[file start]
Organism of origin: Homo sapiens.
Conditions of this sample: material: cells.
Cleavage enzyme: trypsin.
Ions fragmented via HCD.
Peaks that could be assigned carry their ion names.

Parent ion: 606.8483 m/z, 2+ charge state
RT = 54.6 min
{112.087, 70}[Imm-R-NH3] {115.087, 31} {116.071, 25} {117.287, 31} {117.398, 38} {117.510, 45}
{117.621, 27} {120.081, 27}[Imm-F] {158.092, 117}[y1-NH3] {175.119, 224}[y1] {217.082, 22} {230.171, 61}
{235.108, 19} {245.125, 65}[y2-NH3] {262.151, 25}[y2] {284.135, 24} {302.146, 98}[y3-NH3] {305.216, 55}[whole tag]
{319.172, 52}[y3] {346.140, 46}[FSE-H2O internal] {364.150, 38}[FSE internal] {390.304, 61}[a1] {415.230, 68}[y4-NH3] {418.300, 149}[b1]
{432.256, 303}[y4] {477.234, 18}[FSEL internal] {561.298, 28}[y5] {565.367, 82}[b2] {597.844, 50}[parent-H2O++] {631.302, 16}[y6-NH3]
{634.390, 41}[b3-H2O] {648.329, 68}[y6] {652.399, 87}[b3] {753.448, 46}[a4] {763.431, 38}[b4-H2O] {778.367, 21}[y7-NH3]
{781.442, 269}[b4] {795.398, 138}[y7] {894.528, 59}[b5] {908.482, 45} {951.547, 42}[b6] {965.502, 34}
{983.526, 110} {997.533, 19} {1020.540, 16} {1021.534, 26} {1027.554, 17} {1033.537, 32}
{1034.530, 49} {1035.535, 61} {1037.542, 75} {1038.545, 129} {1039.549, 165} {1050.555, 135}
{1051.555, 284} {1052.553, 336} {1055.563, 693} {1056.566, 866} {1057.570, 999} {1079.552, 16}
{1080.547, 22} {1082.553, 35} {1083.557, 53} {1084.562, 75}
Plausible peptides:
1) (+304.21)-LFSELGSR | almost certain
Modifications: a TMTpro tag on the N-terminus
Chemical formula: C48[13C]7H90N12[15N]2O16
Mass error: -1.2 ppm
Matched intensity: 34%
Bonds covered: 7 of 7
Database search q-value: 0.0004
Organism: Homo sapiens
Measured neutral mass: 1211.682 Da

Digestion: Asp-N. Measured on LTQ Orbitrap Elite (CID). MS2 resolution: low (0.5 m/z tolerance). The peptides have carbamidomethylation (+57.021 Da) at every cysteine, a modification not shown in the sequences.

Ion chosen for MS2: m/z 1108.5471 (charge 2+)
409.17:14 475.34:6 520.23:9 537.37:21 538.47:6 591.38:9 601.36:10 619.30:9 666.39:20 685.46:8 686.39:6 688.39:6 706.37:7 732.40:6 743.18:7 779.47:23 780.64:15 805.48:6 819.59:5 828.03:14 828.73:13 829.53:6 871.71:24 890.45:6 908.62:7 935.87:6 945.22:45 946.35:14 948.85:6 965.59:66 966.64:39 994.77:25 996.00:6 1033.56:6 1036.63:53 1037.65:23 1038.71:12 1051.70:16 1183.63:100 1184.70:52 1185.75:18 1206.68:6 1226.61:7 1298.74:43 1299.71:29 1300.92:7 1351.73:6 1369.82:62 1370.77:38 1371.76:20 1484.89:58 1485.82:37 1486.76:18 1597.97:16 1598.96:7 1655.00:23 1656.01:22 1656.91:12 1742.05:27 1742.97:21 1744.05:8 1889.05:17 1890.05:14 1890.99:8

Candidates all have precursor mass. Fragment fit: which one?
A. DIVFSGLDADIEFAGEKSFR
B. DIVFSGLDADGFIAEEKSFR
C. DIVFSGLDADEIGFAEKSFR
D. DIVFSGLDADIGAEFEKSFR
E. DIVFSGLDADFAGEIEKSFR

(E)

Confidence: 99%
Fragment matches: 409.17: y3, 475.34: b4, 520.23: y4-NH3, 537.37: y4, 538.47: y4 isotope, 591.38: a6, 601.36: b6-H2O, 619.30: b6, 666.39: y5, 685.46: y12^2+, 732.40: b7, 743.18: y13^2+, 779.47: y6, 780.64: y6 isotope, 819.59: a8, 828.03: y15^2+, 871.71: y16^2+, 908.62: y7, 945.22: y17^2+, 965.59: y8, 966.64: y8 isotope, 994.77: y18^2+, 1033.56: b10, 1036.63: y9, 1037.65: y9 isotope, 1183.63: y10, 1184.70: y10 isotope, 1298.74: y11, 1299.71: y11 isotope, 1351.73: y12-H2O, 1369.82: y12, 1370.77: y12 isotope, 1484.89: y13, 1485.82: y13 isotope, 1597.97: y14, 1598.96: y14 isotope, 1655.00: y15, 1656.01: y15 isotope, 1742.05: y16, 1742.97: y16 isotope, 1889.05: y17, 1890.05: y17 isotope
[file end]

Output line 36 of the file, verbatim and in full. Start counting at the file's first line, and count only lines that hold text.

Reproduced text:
D. DIVFSGLDADIGAEFEKSFR